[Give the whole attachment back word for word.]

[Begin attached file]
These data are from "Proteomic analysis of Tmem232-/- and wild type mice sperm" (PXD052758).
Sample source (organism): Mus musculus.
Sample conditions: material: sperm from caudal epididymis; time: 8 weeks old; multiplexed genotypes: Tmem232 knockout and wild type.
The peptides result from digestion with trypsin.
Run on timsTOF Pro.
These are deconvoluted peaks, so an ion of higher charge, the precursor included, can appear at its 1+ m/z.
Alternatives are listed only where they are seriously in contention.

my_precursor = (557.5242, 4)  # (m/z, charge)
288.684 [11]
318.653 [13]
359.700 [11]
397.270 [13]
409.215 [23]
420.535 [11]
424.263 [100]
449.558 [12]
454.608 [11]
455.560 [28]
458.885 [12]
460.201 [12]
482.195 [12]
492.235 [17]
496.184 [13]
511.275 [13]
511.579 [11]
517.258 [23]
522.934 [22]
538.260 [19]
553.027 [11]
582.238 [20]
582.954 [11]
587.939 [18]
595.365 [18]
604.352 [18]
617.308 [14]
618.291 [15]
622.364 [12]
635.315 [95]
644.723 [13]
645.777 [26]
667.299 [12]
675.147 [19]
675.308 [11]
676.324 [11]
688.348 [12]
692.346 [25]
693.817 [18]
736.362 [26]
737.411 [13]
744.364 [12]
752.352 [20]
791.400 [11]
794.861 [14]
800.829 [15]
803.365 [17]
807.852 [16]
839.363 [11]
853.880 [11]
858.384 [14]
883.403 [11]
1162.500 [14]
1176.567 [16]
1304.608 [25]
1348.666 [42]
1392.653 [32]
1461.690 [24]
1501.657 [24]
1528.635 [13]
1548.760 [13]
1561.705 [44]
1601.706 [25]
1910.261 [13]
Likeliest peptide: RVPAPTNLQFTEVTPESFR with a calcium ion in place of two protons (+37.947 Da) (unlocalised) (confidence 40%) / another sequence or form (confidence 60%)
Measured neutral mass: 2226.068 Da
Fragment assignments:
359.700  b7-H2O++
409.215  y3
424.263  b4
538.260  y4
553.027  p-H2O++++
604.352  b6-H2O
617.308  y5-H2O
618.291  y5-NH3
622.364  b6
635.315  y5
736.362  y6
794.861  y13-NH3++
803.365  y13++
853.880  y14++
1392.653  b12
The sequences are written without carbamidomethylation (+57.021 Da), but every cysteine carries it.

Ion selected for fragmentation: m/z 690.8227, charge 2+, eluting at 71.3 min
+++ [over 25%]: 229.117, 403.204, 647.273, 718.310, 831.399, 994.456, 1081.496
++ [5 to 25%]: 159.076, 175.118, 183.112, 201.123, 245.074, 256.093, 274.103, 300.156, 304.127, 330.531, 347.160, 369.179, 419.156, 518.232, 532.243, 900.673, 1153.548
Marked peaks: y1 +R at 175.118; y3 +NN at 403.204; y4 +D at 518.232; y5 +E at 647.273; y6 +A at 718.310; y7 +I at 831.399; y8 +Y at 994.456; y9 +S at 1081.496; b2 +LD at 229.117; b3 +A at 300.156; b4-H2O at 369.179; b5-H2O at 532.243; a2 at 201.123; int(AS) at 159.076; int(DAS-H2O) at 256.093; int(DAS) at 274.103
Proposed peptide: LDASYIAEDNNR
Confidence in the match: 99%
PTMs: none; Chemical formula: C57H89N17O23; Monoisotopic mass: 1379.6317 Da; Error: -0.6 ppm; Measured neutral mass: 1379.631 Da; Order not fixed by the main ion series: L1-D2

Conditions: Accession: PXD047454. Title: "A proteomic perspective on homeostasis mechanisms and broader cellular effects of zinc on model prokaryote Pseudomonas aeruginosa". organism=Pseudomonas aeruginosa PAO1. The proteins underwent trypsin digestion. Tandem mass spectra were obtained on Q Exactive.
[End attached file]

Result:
These data are from "Proteomic analysis of Tmem232-/- and wild type mice sperm" (PXD052758).
Sample source (organism): Mus musculus.
Sample conditions: material: sperm from caudal epididymis; time: 8 weeks old; multiplexed genotypes: Tmem232 knockout and wild type.
The peptides result from digestion with trypsin.
Run on timsTOF Pro.
These are deconvoluted peaks, so an ion of higher charge, the precursor included, can appear at its 1+ m/z.
Alternatives are listed only where they are seriously in contention.

my_precursor = (557.5242, 4)  # (m/z, charge)
288.684 [11]
318.653 [13]
359.700 [11]
397.270 [13]
409.215 [23]
420.535 [11]
424.263 [100]
449.558 [12]
454.608 [11]
455.560 [28]
458.885 [12]
460.201 [12]
482.195 [12]
492.235 [17]
496.184 [13]
511.275 [13]
511.579 [11]
517.258 [23]
522.934 [22]
538.260 [19]
553.027 [11]
582.238 [20]
582.954 [11]
587.939 [18]
595.365 [18]
604.352 [18]
617.308 [14]
618.291 [15]
622.364 [12]
635.315 [95]
644.723 [13]
645.777 [26]
667.299 [12]
675.147 [19]
675.308 [11]
676.324 [11]
688.348 [12]
692.346 [25]
693.817 [18]
736.362 [26]
737.411 [13]
744.364 [12]
752.352 [20]
791.400 [11]
794.861 [14]
800.829 [15]
803.365 [17]
807.852 [16]
839.363 [11]
853.880 [11]
858.384 [14]
883.403 [11]
1162.500 [14]
1176.567 [16]
1304.608 [25]
1348.666 [42]
1392.653 [32]
1461.690 [24]
1501.657 [24]
1528.635 [13]
1548.760 [13]
1561.705 [44]
1601.706 [25]
1910.261 [13]
Likeliest peptide: RVPAPTNLQFTEVTPESFR with a calcium ion in place of two protons (+37.947 Da) (unlocalised) (confidence 40%) / another sequence or form (confidence 60%)
Measured neutral mass: 2226.068 Da
Fragment assignments:
359.700  b7-H2O++
409.215  y3
424.263  b4
538.260  y4
553.027  p-H2O++++
604.352  b6-H2O
617.308  y5-H2O
618.291  y5-NH3
622.364  b6
635.315  y5
736.362  y6
794.861  y13-NH3++
803.365  y13++
853.880  y14++
1392.653  b12
The sequences are written without carbamidomethylation (+57.021 Da), but every cysteine carries it.

Ion selected for fragmentation: m/z 690.8227, charge 2+, eluting at 71.3 min
+++ [over 25%]: 229.117, 403.204, 647.273, 718.310, 831.399, 994.456, 1081.496
++ [5 to 25%]: 159.076, 175.118, 183.112, 201.123, 245.074, 256.093, 274.103, 300.156, 304.127, 330.531, 347.160, 369.179, 419.156, 518.232, 532.243, 900.673, 1153.548
Marked peaks: y1 +R at 175.118; y3 +NN at 403.204; y4 +D at 518.232; y5 +E at 647.273; y6 +A at 718.310; y7 +I at 831.399; y8 +Y at 994.456; y9 +S at 1081.496; b2 +LD at 229.117; b3 +A at 300.156; b4-H2O at 369.179; b5-H2O at 532.243; a2 at 201.123; int(AS) at 159.076; int(DAS-H2O) at 256.093; int(DAS) at 274.103
Proposed peptide: LDASYIAEDNNR
Confidence in the match: 99%
PTMs: none; Chemical formula: C57H89N17O23; Monoisotopic mass: 1379.6317 Da; Error: -0.6 ppm; Measured neutral mass: 1379.631 Da; Order not fixed by the main ion series: L1-D2

Conditions: Accession: PXD047454. Title: "A proteomic perspective on homeostasis mechanisms and broader cellular effects of zinc on model prokaryote Pseudomonas aeruginosa". organism=Pseudomonas aeruginosa PAO1. The proteins underwent trypsin digestion. Tandem mass spectra were obtained on Q Exactive.